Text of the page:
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  • 1955: San Francisco Mint ceases coining

    - Average close price: $35.03 (0.0% compared to previous year)
    --- Inflation adjusted: $336.51 (+0.3%)
    - U.S. primary gold production: 58.5 metric tons (6.2% of world total)
    - U.S. secondary gold production: data not available
    - U.S. gold net exports: -86 metric tons (5 tons exported and 91 tons imported)

    In 1955, the San Francisco Mint stopped all coining operations. It would resume coin production a decade later in 1965, and in 1988, it regained its former status as a mint.

  • 1956: 'In God We Trust'

    - Average close price: $34.99 (-0.1% compared to previous year)
    --- Inflation adjusted: $331.18 (-1.6%)
    - U.S. primary gold production: 56.8 metric tons (5.8% of world total)
    - U.S. secondary gold production: data not available
    - U.S. gold net exports: -93 metric tons (23 tons exported and 116 tons imported)

    In 1865, an act of Congress allowed the motto “In God We Trust” to be printed on all gold and silver coins minted in the United States. In 1956, the president approved a joint resolution of Congress to make this phrase the national motto.

  • 1957: Motto on the money

    - Average close price: $34.95 (-0.1% compared to previous year)
    --- Inflation adjusted: $320.21 (-3.3%)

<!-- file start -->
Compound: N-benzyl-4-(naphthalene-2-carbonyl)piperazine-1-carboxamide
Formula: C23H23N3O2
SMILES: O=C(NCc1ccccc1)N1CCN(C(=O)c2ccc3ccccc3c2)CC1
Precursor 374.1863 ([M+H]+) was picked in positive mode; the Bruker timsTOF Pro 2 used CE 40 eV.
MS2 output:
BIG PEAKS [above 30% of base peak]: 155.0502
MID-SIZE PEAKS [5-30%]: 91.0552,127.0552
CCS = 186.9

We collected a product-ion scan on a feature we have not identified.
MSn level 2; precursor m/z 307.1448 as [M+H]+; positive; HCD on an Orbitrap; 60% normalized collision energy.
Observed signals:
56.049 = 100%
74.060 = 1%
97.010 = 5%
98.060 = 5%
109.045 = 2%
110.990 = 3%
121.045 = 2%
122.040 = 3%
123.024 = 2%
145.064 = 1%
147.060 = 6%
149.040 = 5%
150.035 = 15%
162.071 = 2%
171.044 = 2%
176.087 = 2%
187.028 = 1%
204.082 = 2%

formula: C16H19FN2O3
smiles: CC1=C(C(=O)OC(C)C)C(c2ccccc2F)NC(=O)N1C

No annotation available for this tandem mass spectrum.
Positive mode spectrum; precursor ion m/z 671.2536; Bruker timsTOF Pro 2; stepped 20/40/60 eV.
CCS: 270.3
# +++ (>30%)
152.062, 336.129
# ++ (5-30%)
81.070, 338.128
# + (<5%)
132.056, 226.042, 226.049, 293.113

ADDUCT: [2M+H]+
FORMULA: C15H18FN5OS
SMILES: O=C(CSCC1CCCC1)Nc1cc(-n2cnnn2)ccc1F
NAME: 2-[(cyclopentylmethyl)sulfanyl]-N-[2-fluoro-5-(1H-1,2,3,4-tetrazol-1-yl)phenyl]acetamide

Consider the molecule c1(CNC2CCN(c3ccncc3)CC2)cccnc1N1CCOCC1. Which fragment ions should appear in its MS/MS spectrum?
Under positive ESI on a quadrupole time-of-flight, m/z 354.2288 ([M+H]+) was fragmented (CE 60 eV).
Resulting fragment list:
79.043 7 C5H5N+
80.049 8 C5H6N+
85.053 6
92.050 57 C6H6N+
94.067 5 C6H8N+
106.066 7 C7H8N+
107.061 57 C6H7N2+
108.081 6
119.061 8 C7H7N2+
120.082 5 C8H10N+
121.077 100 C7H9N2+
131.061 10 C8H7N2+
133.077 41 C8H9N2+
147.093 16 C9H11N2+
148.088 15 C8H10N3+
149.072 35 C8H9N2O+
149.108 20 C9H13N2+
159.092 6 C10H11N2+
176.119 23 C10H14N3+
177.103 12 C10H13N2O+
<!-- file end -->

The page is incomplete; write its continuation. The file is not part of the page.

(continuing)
- U.S. primary gold production: 55.8 metric tons (5.5% of world total)
    - U.S. secondary gold production: data not available
    - U.S. gold net exports: -91 metric tons (149 tons exported and 240 tons imported)

    One year later in 1957, the newly minted national motto began appearing on American money. “In God We Trust” was first printed on the one-dollar silver certificate and soon became standard on paper money and legal tender coins.

  • 1958: Exchange control elimination

    - Average close price: $35.10 (+0.4% compared to previous year)
    --- Inflation adjusted: $312.68 (-2.4%)
    - U.S. primary gold production: 54.1 metric tons (5.2% of world total)
    - U.S. secondary gold production: data not available
    - U.S. gold net exports: -225 metric tons (28 tons exported and 253 tons imported)

    Fourteen years after a group of world leaders met in New Hampshire’s Bretton Woods to reshape global economic policy, the system they devised became fully operational. That year, exchange controls for current account transactions were eliminated, creating a complex system of international gold and cash deficits.

  • 1959: The gold drain

    - Average close price: $35.10 (0.0% compared to previous year)
    --- Inflation adjusted: $310.53 (-0.7%)
    - U.S. primary gold production: 49.9 metric tons (4.4% of world total)
    - U.S. secondary gold production: data not available
    - U.S. gold net exports: -262 metric tons (2 tons exported and 264 tons imported)

    The Bretton Woods compact set the price of gold at $35 an ounce, but it did not regulate gold as a commodity or account for natural price fluctuations. If prices topped $35 an ounce, foreign central banks would be incentivized to exchange U.S. currency for gold, then sell the gold for a profit. Throughout the 1950s, U.S. Treasury gold holdings were rapidly depleted, putting pressure on authorities to increase the exchange rate above the longstanding $35 mark.